Cycad Pollinators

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When it comes to insect pollination, flowering plants get all of the attention. However, flowers aren't the only game in town. More and more we are beginning to appreciate the role insects play in the pollination of some gymnosperm lineages. For instance, did you know that many cycad species utilize insects as pollen vectors? The ways in which these charismatic gymnosperms entice insects is absolutely fascinating and well worth understanding in more detail.

Cycads or cycad-like plants were some of the earliest gymnosperm lineages to arise on this planet. They did so long before familiar insects like bees, wasps, and butterflies came onto the scene. It had long been assumed that, like a vast majority of extant gymnosperms, cycads relied on the wind to get pollen from male cones to female cones. Indeed, many species certainly utilize to wind to one degree or another. However, subsequent work on a few cycad genera revealed that wind might not cut it in most cases.

White-haired cycad ( Encephalartos friderici-guilielm i)

White-haired cycad (Encephalartos friderici-guilielmi)

It took placing living cycads into wind tunnels to obtain the first evidence that something strange might be going on with cycad pollination. The small gaps on the female cones were simply too tight for wind-blown pollen to make it to the ovules. Around the same time, researchers began noting the production of volatile odors and heat in cycad cones, providing further incentives for closer examination.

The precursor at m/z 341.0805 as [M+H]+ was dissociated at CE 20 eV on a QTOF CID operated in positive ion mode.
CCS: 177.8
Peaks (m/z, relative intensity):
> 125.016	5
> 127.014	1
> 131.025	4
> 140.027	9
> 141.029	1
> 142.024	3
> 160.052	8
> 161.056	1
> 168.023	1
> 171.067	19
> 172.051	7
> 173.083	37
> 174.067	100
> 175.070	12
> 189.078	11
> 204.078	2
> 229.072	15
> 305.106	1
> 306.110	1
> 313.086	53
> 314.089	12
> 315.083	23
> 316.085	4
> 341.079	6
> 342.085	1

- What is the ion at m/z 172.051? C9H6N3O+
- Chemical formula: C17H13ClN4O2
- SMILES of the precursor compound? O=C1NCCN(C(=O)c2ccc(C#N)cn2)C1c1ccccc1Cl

Subsequent research into cycad pollination has really started to pay off. By excluding insects from the cones, researchers have been able to demonstrate that insects are an essential factor in the pollination of many cycad species. What's more, often these relationships appear to be rather species specific.

Cycadophila yunnanensis ,  C. nigra , and other beetles on a cone of  Cycas  sp.

Cycadophila yunnanensis, C. nigra, and other beetles on a cone of Cycas sp.

By far, the bulk of cycad pollination services are being performed by beetles. This makes a lot of sense because, like cycads, beetles evolved long before bees or butterflies. Most of these belong to the superfamily Cucujoidea as well as the true weevils (Curculionidae). In some cases, beetles utilize cycad cones as places to mate and lay eggs. For instance, male and female cones of the South African cycad Encephalartos friderici-guilielmi were found to be quite attractive to at least two beetle genera.